Re: [Distillers] Re:Re:I've seen the light
- Hi Darryn,I see you are progressing well and continuing to experiment by making various models and trying out different ideas. I also see you are keen to help and are proving an asset to the members of this n.g. on your side of the ditch. Both these are the quickest way to learn and as I have said a number of times before you dont have to try very hard to beat most of the stills out there for the home distillation market.The trouble is a lot of the people who designed these stills thought they understood the principles of distillation but didnt and obviously still dont as they continue to foist some of their shoddy designs on the innocent unsuspecting public. Talk about the blind leading the blind. This problem comes about largely because these people are largely business people without any design flair or engineering experience or ability. Years ago a good friend and good designer himself taught me about a design concept or philosophy called "Sufficient to the need." in relation to design which is basically that a good design is not necessarily the best design but a design that is suited to the needs of the moment or requirement. eg. Bailley bridges are ideal in times of war, emergency, and flash floods but their longterm potential in terms of aesthetics and one or two other aspects including sometimes even practicality is rather limited. In short every design has a limited and certain timespan. In the case of NZ and one or two other places elsewhere "sufficient to the need" in the case of still design meant cheap shoddy stills that were and are sufficient to move reasonable quantities of mediocre essences. In my opinion a lot of these stills have well and truly exceeded their use by date and it is well and truly time for better stills.As I have said a number of times in the past there is an old english saying that "A bad workman blames his tools", but that a good workman invariably has good tools or at least knows how to use them properly and compensate for them in the case of the poorer quality ones he may possess or use. This is why I have pushed so strongly for an improvement in the quality of stills. Admitedly there are a lot of other areas that badly need attention and emphasis but I believe stills are one of the first we need to concentrate on. You dont see a modern army fighting with bows and arrows do you?With regard to your questions regarding particular still design I am still mucking around with a number of designs but at this point and any one point tend to dwell on one particular design to try and get that right. When I mentioned I got 95.5% purity the facts I omitted to mention was that I only started with a 6% wash and have yet to fine tune the controller properly. If you bring the still to its proper equilibrium giving it time to establish the true separations this is not too difficult or a problem but the fact that I could do it after only 40 minutes of bringing the wash up to temperature (40 L wash) means I am doing something right. This is no mean feat.In regard to the specific design with this one this is basically a slight variation on the original John Stone design. John' original book was one of the first I got my hands on that made a lot of sense to me. Please remember John worked for a company for a number of years that specialized in making pharmaceutical grade ethanol. In this case the column is approx 1050mm long (a lot longer than normal) being approx 970mm to the centre of the takeoff tee and with the condenser arm turning and going up vertically another 600mm. Condenser coil comes down inside this 420mm with the takeoff point being on the outside of the bend so I takeoff the already condensed returning distillate and not the rising vapour or the distillate sitting on the bottom. Overall this is rather a tall still standing 2150mm to the top of the condenser and 2290 to the very top because of the add ons. Boiler is 560mm high with a reducer leading into the column and is set on a small angle iron frame to prevent it being tipped over or heat being transferred to the floor. (angle iron upside down with edge resting on floor). My second still is quite an improvement on this but have yet to fire it up properly and to fine tune it. I suspect and believe this will more than outperform the other one.To summarise and reiterate some of the points I think are important are as follows:1) PACKING. As real estate agents say Location, Location, Location. In this case PACKING. PACKING. PACKING.2) VERY EVEN ACCURATE TEMPERATURE & TIGHT CONTROL OF THIS. Next to good quality packing this is probably the most important factor and one which quickly separates the better stills from the more inferior. Without this you are never going to achieve proper separation and even if you do you are then going to mix up those separations. A lot of stills available in NZ have no control over this apart from being off or on.(about as subtle as a sledgehammer). Unfortunately this costs. If people believe you can achieve proper separation without this or distilling twice or more they are living in cloud cuckoo land and are welcome to the moonshine they will produce. Just dont me and others with a little discernment to join them. Darryn you are lucky to be an electrician and in this aspect the cost is not a lot to you. Mike Nixon and Dave Pickles have done a service to this group by publishing their respective triac designs. These are both a step in the right direction and at present for most people "sufficient to the need".3) SUFFICIENT COLUMN LENGTH. Not necessarily so with good design and quality packing but in this case covers for insufficient packing or inferior packing which almost everyone is using.4) INSULATION. Most important and minimises hot and cold spots allowing proper separation to occur. It is senseless to allow vapourization to occur if the vapour is only going to meet cold spots further up the column to be continually condensed. This only stuffs up your reflux and means that the azoetrope gets further up the column with more getting into the final distillate thus reducing overall proof or %.This is a point that bears quite a lotof thought and reflection as too much insulation means the separtion occurs further up the column particularly on a hot day while too little means the creation of hot and cold spots. With very packing the column can be considerally shorter. Also note that ss scrubbers are not a structured packing but a random packing. Nevertheless while they have their inadequacies and are not perfect due to cost they are the next best thing. (sufficient to the need at present but only just). Stuctured packings, pall rings, raschig rings, and ss scrubbers are definitely superior to glass marbles and other solid packing.5) A clean wash so you dont contaminate the still as fast and dont get deposits build up. Particularly true if you are using ss scrubbers for your packing.6) A sightglass or inspection port so you can visually inspect the the wash and obtain exactly the right temperature. What you need is a gentle simmer or a rolling boil. If you can see the top of the wash at all times you can quickly make minor adjustmernts and quickly learn how to distill.All in the meantime. Hope this is of help to you.B.r., David----Original Message-----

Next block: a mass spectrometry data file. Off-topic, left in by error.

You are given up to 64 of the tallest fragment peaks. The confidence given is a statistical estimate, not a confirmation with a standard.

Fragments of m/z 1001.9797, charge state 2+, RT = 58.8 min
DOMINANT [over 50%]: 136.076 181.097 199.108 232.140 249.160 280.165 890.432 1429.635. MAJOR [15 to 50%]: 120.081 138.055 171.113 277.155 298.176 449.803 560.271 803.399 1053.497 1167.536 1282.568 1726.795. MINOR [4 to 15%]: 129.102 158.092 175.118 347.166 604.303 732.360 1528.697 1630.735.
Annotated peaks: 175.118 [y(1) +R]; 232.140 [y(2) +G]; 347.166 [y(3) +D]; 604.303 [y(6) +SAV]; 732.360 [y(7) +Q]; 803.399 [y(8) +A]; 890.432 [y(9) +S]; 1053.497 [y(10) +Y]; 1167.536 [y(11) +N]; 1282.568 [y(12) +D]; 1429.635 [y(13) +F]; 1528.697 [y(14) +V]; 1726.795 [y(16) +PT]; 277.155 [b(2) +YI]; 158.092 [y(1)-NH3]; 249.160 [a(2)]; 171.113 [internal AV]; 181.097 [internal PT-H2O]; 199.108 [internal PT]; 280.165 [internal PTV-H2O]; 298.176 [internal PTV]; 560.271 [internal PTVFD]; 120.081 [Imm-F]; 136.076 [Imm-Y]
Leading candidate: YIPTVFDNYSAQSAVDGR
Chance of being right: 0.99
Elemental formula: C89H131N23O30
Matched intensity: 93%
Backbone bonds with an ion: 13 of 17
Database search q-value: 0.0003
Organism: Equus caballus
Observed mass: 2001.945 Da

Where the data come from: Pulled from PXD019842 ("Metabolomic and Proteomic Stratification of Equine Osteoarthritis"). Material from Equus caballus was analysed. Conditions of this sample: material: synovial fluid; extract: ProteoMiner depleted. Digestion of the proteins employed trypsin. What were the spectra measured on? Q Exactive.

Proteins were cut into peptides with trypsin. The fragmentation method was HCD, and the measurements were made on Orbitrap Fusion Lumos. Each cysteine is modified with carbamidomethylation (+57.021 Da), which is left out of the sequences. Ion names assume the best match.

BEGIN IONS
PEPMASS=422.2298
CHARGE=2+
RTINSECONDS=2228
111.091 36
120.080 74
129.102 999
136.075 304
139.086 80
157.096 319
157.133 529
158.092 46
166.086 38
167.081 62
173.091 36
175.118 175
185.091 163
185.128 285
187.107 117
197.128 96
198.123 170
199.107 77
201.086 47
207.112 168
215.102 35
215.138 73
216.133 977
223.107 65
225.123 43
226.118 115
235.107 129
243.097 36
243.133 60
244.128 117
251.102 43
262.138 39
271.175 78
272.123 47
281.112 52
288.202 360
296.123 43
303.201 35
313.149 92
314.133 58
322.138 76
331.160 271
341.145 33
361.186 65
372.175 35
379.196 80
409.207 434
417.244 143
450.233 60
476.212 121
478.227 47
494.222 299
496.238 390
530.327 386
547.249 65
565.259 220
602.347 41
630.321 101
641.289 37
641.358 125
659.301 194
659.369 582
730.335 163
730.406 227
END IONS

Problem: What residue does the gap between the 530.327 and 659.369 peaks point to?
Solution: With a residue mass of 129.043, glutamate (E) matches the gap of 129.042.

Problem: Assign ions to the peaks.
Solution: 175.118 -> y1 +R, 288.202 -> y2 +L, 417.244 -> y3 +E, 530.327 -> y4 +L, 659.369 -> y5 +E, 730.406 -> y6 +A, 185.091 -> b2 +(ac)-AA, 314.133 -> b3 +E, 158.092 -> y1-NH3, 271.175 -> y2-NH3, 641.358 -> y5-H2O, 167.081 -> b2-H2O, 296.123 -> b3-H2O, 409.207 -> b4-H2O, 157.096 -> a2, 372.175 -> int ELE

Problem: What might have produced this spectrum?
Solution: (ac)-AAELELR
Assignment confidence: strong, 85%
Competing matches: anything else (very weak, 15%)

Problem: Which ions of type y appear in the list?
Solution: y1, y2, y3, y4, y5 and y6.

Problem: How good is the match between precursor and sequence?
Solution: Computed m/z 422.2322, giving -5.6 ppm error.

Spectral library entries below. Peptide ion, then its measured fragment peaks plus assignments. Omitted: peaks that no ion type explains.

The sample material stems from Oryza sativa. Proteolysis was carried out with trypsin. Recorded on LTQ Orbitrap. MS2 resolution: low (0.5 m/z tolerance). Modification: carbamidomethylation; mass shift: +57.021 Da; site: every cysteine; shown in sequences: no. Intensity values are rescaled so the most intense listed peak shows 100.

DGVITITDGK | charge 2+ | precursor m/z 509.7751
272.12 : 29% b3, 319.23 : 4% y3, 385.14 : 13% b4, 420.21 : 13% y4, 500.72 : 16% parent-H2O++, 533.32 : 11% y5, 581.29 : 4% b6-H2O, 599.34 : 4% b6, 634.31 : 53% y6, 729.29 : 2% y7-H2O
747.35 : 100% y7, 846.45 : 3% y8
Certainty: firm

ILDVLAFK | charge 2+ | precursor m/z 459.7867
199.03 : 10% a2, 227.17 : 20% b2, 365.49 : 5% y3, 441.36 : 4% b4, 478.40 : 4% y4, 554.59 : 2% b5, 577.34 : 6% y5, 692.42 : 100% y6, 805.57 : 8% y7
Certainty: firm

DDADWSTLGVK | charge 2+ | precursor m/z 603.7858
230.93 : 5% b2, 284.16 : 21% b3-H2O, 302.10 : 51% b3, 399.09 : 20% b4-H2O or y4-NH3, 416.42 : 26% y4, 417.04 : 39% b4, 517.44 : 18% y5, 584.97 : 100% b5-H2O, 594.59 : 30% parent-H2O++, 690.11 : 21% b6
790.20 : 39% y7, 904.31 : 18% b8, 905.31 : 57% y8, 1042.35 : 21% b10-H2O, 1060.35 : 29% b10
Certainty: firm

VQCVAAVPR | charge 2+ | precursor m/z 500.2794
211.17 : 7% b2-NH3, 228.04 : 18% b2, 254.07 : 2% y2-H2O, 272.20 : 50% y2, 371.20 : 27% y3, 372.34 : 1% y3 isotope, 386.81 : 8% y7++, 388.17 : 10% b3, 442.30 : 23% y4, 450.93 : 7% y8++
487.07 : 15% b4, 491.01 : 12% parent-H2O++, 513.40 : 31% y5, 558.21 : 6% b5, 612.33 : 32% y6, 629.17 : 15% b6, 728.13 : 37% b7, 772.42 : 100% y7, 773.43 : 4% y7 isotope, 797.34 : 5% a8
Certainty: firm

From: darryn <darryn@...>
To: Distillers@egroups.com <Distillers@egroups.com>
Date: Monday, May 29, 2000 1:00 AM
Subject: [Distillers] Re:Re:I've seen the lightHi DavidMy original still was from Spirits Unlimited,it was well made but the 50mm diameter column was way to short at 300mm so I could only manage 90% tops and that was only after I made a power regulator to fine tune the system.At the moment I'm trying some different still designs and I noticed that your still is running very well (95.5%).Would you be able to give me a short description of your still as I have read heaps of books but I'm curious to see what is actually being used out there.Thanks in advance.Darryn.